The role of language context in native language reading: selective vs. non-selective access in readings of interlingual homographs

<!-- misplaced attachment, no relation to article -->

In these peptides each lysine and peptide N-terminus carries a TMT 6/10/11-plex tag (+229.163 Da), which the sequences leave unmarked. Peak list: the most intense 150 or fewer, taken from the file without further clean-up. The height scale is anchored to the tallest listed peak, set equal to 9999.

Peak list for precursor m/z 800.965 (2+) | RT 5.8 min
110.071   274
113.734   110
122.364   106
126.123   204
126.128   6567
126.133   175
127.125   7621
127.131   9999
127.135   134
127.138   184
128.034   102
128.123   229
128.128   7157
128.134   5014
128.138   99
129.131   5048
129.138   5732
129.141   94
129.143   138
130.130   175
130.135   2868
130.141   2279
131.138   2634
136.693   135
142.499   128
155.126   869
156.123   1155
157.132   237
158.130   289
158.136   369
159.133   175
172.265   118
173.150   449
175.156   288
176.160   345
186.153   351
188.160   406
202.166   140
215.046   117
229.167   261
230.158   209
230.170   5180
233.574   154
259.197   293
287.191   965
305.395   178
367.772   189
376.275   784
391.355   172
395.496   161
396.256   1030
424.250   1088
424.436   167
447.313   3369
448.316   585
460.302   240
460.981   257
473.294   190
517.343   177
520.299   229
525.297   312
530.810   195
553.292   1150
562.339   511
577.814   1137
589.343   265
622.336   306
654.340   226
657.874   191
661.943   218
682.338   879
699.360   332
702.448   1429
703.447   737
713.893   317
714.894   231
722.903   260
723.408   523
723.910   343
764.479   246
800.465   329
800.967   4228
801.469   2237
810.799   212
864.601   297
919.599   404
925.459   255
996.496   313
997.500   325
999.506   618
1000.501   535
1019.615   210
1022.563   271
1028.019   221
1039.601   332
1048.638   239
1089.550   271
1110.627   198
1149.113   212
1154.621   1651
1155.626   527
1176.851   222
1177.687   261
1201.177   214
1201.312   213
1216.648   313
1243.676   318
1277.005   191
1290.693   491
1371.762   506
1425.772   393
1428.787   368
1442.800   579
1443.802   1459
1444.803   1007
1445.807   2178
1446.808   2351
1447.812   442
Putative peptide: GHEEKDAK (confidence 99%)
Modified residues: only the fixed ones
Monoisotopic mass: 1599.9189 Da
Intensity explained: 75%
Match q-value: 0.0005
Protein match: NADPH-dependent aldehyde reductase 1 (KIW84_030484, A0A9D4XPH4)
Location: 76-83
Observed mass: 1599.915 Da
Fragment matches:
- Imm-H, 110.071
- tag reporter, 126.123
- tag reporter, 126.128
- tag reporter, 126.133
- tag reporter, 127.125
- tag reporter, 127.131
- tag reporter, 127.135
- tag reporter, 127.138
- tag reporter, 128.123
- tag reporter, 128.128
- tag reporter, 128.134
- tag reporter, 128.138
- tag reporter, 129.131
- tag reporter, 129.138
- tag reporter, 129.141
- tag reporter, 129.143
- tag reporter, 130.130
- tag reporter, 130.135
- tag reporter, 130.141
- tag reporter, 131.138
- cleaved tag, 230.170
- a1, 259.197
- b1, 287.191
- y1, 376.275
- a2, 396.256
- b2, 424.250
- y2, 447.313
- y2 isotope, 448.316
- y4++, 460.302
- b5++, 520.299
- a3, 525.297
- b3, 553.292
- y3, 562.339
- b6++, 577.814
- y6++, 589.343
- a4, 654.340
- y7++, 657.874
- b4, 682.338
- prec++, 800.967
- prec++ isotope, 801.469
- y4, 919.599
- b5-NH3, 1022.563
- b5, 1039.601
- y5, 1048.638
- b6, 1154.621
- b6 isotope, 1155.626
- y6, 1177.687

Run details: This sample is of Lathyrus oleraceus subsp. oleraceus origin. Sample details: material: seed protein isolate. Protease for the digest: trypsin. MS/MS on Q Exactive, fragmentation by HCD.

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A large body of recent psycholinguistic research has focused on lexical retrieval as a selective vs. non-selective process. Much of the early research has examined this phenomenon by presenting words in isolation, or more recently in second language sentence context. Only more recently has research placed more emphasis on how bilinguals are affected by the knowledge of multiple languages in native language processing. Cognitive changes are described to take place as a result of being multilingual (Van Assche, Duyck, Hartsuiker, & Diependaele, 2009). The goal of the current study was to shed further light on how second language knowledge can affect native language reading. This was achieved by observing native language reading behaviour of semantically neutral sentences that incorporated interlingual homographs (false friends), while eye-movements were recorded. These words can cause lexical ambiguity and can be compared to polysemous words in the monolingual domain. Results showed, however, that reading did not differ by eye-tracking measures for the interlingual homographs and control words.